A Russian Frank Cowperwood: Oleg Barmin’s case from risk management point of view

Oleg Barmin Book - КнигаБарминаAs I read Oleg Barmin's book "Я помню всех, кто мне когда-то не перезвонил" (I remember everybody who once did not call me back) I saw a lot of parallel to Theodore Dreiser's Financier Frank Cowperwood (Charles Yerkes). Like Cowperwood (who being a teenager bought and re-sold a soap with profit), teeny Barmin bought a frozen fish, smoked it and re-sold with profit. In the age of 21 he built a flourishing car business ... and like Cowperwood was wiped by crisis and was imprisoned (however, only on remand). Like Cowperwood, he rose again (in florist business). Though Barmin had not (yet) built something like London Subway, he is only 35 and who knows, maybe we will see more parallels with Cowperwood...
In spite of such praising summary the post is going to be critical: we will concentrate on what Oleg missed from risk management point of view.

Читая книгу Олега Бармина я невольно проводил параллели с драйзеровским "Финансистом". Как и Каупервуд (Чарлз Йеркс), перепродавший мыло подростком, Бармин будучи еще тинейджером - покупал мороженную рыбу, коптил ее и перепродавал. Как и Каупервуд Бармин рано стал миллионером ... и разорился во время кризиса, и посидел в тюрьме (правда, "всего лишь" в СИЗО)... и после всего этого воспрял! Хотя Бармин и не построил (пока-что) чего-то вроде лондонского метро, ему еще лишь 35 и кто знает, какие параллели еще можно будет провести с Каупервудом-Йерксом... Но довольно похвалы, основной пост будет критическим, мы рассмотрим то, что Олег упустил с точки зрения риск-менеджмента. Дальше все по-английски, ибо кто владеет русским, пусть читает Бармина в оригинале и сам делает выводы.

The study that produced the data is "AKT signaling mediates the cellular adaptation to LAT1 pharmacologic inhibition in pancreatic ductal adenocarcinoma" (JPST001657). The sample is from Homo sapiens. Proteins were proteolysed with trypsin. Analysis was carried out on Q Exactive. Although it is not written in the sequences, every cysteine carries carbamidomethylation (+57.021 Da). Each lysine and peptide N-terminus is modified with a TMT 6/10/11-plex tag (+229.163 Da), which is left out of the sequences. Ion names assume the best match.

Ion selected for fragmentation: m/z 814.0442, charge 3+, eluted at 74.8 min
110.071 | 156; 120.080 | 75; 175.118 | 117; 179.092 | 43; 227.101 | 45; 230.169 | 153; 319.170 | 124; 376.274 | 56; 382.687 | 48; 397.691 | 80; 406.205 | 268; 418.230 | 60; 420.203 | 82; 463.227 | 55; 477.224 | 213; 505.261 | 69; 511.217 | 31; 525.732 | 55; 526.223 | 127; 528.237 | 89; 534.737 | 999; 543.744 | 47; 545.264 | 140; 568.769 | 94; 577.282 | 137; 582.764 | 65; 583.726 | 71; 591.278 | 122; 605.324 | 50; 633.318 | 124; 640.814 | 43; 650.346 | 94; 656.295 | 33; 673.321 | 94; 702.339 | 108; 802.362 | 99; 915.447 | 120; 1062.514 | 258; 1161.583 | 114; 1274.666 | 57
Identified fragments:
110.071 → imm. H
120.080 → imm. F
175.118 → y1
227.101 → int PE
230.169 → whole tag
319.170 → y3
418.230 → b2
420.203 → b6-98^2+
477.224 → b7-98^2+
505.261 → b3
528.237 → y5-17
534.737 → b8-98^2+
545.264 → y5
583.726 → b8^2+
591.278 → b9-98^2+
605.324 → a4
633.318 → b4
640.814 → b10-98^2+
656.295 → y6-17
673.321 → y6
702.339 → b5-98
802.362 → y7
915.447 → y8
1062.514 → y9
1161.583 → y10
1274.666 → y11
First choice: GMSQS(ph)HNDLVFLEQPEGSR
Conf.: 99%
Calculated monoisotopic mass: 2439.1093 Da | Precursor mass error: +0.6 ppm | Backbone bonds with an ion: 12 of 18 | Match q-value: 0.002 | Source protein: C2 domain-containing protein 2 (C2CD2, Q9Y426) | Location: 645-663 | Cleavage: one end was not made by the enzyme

Oleg worked hard and reached (and then lost) a lot. Both because he is a good entrepreneur and a bad risk manager. Yes, being a bad risk manager was (and probably is) a prerequisite to make business in Russia. A good risk manager, like myself, would decide not to make any business since the risks are too high (so I moved to Germany, a country with an acceptable risk-opportunity ratioб and now try to build letYourMoneyGrow.com). Oleg thought little about risks and concentrated on making business. He succeeded, failed and again succeeded.

In this sense his case is very valuable. Those, who succeed without a failure are often just lucky. Those, who irreversibly failed (a number of assassinated or suicided businessmen in Russia was enormous in 90s) cannot anymore tell us anything. It is called a survivorship bias. Oleg failed almost irreversibly. But could he have prevented or at least mitigated his failure?! Oh, yes!

  1. First of all he, already having a lot of systematic (i.e. rewarded) risks, also exposed himself to the idiosyncratic (non-rewarded) risks. In particular, he rode a bike more than 100 km/h on North-Russian(!) motorways. Once he fell down and only by a good fortune he stayed alive.
    As a former actuary I can affirm that riding a bike is dangerous but may be acceptable (avoiding traffic jams, saving gasoline costs), racing it is a generally bad idea.
  2. He didn't make sufficient reserves, preferring to put everything in business growth. In finance it is like a portfolio manager who keeps nothing in cash or defensive assets.
  3. He did not pay attention to the legal issues. Thoroughly written concracts would not have saved him from treachery and financial assaults but they would likely help him to avoid bankruptcy and imprisonment on remand.
  4. Last but not least, he trusted his business to a "professional" manager (and concrary to Oleg this guy was legally literal, so that Oleg was not able to roll back with his decision).

Though Barmin did recover, it is rather an exception. Remember, a sustained growth (both in business and trading) can be achieved only if you control the drawdown!

Like this post and wanna learn more? Have a look at Knowledge rather than Hope: A Book for Retail Investors and Mathematical Finance Students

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